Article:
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Imperial Measurements: the Spurious Brexit Dividend that Failed to Divide

A public consultation proved that nobody supported an attack on the metric system as the Brexit culture wars suffer another defeat

Pyrex pint measuring jug. Photo: studiomode/Alamy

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Rishi Sunak’s Government has, over the Christmas break, quietly and unceremoniously dropped proposed plans to legislate for the large-scale increased use of the imperial system in the UK. It tried to hide the humiliating announcement behind a fanfare of publicity for a proposal to allow the sale of still and sparkling wine in pints – supposedly Churchill’s favoured measure of champagne.

It’s an embarrassing row-back on a project which began in earnest in the summer of 2022. Twenty months ago, Boris Johnson’s Government shared a public consultation on one of the then Prime Minister’s signature “Brexit Dividends” – the greater use of imperial weights and measures in the UK.

The survey was assembled by the Department for Business, Energy and Industrial Strategy (BEIS), then under the oversight of the minister charged with identifying “Brexit Benefits”, Jacob Rees-Mogg. As many commentators pointed out at the time, the consultation survey itself was poorly constructed and strongly biased in favour of Mogg’s stated preference – increased use of the imperial system. It contained questions like

“If you had a choice, would you want to purchase items:

giving no option, for example, to express a preference for metric alone.

Originally, options for responding to the form were also limited, with respondents being asked to download a form, fill it in and email or post it back. Only after a public outcry was an online form made available to allow a more universally accessible way for respondents to share their opinions.

Despite these obstacles commentators were keen to encourage people to make their feelings on this important issue heard. And over the course of the consultation more than 100,000 people felt sufficiently moved to do just that. The feedback received was overwhelmingly in favour of the metric system. Just 0.4% of respondents (400 people) favoured moving to a completely imperial system, while 98.7% were in favour of allowing the use of metric alongside imperial (the current status quo) or metric only.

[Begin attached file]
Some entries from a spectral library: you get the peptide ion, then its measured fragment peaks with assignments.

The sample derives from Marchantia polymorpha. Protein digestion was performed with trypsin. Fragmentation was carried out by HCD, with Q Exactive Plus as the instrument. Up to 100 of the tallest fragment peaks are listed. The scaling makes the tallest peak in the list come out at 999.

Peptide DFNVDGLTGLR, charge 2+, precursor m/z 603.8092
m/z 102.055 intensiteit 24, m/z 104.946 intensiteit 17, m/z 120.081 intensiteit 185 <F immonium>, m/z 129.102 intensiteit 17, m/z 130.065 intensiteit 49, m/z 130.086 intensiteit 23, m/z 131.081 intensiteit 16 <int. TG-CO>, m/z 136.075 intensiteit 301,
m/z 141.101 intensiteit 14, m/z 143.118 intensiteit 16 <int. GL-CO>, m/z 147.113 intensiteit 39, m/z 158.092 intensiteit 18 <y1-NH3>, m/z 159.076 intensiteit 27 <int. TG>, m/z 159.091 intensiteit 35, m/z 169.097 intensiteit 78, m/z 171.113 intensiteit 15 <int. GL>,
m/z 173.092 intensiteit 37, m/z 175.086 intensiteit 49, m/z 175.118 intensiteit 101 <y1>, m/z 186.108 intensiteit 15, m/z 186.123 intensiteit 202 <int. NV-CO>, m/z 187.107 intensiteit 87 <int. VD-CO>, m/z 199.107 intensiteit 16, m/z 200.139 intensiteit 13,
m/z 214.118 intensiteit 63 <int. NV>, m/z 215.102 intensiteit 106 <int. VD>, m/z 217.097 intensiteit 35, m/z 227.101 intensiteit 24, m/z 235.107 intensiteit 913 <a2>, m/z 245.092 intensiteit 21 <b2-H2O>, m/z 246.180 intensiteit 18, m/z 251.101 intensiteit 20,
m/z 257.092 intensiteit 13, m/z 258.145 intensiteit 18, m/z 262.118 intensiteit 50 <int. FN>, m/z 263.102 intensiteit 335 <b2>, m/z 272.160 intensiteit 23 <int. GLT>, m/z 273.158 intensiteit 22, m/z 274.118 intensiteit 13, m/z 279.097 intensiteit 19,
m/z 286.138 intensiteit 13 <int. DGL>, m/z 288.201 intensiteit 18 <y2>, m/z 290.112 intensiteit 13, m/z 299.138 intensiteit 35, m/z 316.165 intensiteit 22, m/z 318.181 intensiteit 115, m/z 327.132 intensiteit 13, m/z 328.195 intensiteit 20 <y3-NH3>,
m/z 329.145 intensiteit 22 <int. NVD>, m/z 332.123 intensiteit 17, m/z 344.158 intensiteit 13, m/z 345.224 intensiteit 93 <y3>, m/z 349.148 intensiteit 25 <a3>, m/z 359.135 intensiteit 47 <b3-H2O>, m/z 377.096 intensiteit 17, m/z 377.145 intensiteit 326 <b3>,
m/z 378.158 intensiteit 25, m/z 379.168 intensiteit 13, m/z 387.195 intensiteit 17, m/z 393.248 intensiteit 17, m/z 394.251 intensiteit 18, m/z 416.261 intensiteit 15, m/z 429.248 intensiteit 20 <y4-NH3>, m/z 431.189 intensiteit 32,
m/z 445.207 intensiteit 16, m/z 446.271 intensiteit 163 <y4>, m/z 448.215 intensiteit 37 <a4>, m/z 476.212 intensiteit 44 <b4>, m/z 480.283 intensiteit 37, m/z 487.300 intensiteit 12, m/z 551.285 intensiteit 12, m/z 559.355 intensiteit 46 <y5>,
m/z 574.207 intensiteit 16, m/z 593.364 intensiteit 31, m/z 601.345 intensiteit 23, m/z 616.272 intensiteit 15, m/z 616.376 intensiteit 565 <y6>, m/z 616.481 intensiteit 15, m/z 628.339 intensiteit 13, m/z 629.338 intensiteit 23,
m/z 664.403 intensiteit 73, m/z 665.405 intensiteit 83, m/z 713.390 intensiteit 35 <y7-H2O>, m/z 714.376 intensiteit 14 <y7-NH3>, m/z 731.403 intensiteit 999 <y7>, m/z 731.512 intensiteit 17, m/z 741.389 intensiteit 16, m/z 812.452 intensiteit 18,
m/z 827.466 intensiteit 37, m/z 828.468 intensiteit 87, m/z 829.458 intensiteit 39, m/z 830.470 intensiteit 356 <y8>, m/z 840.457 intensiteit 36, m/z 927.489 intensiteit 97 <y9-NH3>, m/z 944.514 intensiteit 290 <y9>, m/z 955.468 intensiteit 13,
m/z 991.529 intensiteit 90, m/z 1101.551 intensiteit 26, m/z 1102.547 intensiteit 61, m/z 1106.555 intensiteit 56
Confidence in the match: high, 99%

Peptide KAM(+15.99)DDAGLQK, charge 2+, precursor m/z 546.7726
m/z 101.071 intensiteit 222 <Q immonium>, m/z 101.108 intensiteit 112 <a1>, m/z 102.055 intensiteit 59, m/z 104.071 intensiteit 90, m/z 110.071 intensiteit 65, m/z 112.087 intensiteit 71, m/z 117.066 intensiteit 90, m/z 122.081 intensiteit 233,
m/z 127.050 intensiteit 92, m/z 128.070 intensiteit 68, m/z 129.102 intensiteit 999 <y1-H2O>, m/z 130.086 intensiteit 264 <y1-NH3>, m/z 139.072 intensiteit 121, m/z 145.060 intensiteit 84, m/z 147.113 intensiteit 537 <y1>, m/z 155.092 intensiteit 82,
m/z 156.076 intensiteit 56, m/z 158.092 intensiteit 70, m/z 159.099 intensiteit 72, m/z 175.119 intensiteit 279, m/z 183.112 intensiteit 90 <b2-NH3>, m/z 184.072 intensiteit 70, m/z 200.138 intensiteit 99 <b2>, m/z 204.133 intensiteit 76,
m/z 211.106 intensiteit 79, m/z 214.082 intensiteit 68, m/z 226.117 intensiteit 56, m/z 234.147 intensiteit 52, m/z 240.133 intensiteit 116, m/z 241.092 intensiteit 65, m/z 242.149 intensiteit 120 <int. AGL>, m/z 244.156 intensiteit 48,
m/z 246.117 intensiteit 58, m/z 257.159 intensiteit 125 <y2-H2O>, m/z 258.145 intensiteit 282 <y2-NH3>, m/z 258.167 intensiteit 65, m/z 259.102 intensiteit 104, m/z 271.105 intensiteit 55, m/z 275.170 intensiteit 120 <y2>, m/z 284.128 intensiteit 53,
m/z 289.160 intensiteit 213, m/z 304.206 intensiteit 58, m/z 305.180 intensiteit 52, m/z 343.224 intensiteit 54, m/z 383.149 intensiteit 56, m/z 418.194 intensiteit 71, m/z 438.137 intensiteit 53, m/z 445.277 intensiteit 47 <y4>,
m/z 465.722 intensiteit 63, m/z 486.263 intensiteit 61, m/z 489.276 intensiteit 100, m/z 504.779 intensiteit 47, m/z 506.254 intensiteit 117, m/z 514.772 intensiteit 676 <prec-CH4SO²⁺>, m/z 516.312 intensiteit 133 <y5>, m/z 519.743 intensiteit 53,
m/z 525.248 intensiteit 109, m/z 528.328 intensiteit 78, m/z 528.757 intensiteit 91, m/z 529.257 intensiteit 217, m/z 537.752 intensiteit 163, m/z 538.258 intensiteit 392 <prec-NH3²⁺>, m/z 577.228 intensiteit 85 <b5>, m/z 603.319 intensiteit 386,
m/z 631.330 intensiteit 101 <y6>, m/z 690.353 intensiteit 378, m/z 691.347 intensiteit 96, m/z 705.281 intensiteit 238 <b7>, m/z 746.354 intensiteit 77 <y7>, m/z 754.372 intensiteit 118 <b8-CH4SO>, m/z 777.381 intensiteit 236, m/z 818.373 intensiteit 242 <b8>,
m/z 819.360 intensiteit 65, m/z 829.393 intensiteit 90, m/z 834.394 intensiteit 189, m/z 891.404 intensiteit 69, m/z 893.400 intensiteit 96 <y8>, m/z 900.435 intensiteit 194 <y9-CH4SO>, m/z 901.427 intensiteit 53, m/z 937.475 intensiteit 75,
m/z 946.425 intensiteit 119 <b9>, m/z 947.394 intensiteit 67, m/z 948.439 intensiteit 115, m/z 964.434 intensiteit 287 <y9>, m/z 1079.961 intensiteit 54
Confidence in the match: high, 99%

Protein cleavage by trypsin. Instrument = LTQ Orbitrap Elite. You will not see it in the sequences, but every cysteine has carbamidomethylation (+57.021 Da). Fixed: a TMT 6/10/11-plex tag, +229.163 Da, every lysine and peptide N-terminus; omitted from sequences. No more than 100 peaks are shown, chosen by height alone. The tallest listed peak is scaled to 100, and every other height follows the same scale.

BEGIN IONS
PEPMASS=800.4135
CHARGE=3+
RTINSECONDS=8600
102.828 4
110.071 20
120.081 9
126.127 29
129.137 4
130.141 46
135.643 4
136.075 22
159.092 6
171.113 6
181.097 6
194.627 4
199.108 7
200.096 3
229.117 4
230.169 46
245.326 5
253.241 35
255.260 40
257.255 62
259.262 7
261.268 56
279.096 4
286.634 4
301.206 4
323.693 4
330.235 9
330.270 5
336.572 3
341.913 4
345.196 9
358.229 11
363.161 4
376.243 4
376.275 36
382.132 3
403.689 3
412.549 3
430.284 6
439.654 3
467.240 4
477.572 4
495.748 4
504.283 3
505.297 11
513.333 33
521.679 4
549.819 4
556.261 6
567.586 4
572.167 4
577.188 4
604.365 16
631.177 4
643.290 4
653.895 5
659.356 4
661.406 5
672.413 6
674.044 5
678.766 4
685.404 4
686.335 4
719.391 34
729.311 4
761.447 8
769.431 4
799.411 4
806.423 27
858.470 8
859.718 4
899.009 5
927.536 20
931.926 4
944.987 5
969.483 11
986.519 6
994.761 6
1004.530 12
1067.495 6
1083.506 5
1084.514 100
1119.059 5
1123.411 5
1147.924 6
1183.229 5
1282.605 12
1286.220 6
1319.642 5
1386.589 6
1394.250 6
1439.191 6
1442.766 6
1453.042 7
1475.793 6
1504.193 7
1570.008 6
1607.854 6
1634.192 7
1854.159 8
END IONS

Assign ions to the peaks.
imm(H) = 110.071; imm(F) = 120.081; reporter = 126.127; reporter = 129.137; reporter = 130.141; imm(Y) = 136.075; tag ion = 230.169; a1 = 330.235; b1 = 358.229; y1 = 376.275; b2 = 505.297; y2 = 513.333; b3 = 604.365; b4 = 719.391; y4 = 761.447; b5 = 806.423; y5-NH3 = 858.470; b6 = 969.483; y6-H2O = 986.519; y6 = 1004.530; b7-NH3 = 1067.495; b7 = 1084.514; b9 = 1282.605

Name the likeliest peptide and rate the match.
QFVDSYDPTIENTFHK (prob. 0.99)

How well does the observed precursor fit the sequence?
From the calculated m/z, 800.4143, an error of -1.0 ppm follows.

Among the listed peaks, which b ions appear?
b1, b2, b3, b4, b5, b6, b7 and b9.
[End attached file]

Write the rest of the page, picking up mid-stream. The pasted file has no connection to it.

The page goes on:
In the face of such strong opposition, the Government had little choice but to backtrack on their plans. However, the fact that the consultation was proposed and executed in the first place smacks of a government woefully out of touch with their electorate and indeed with the practicalities of modern science and business.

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Seemingly the whole affair was never anything more than a plan to stoke an under-fuelled culture war designed to reinforce the divisions introduced by Brexit. The consultation document talks hyperbolically of the “ban on the use of imperial units for sales and marking”, but it has never been illegal to sell products in imperial measurements. The EU Weights and Measures Directive, introduced in 2000, simply required that metric be displayed as well (except in a small number of exceptional cases) and be at least as prominent as the imperial measure.

Upon hearing of the plans being dropped, Jacob Rees-Mogg, champion of the original survey, said “It is hard to see why this harmless little measure is not being implemented, especially as our largest trading ­partner, the United States, still uses imperial units.”

Setting aside the fact that the EU is still by far the UK’s largest trading partner, Rees-Mogg is also incorrect about the United States using imperial units.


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Whilst it is true that the US remains one of only three countries worldwide not to make extensive use of a metric system, their US customary units are not the same as the UK’s imperial measurements. An imperial pint is 1.2 pints in the US. A US gallon is approximately 0.83 imperial gallons. Either Rees-Mogg knew this and hoped that the rest of the country would buy his weak justification, or he didn’t and was himself ignorant of the difference between the two anachronistic measurement systems.

Indeed, the story of the United States’ Mars Climate orbiter, presents a cautionary tale of the use of mixed measurement systems – US customary units for most everyday usages and metric for science and engineering.

Software controlling the Orbiter’s thrusters was designed to send out data in US customary units. NASA, one of the foremost scientific institutions of the world, was, unsurprisingly, expecting those measurements in standard international metric units. As a result of the mix up, when trying to reach its final altitude, the Orbiter fired its main thruster too vigorously and consequently was sucked too far into the Martian atmosphere where it disintegrated.

In an echo of the Mars orbiter, the Government’s out-of-touch plans for greater use of imperial units have spectacularly fallen apart. As Conservative MP Alicia Kearns tweeted at the time “This isn’t a Brexit freedom. It’s a nonsense”, but hopefully, in light of the consultation response, a nonsense that won’t have to be dealt with again any time soon.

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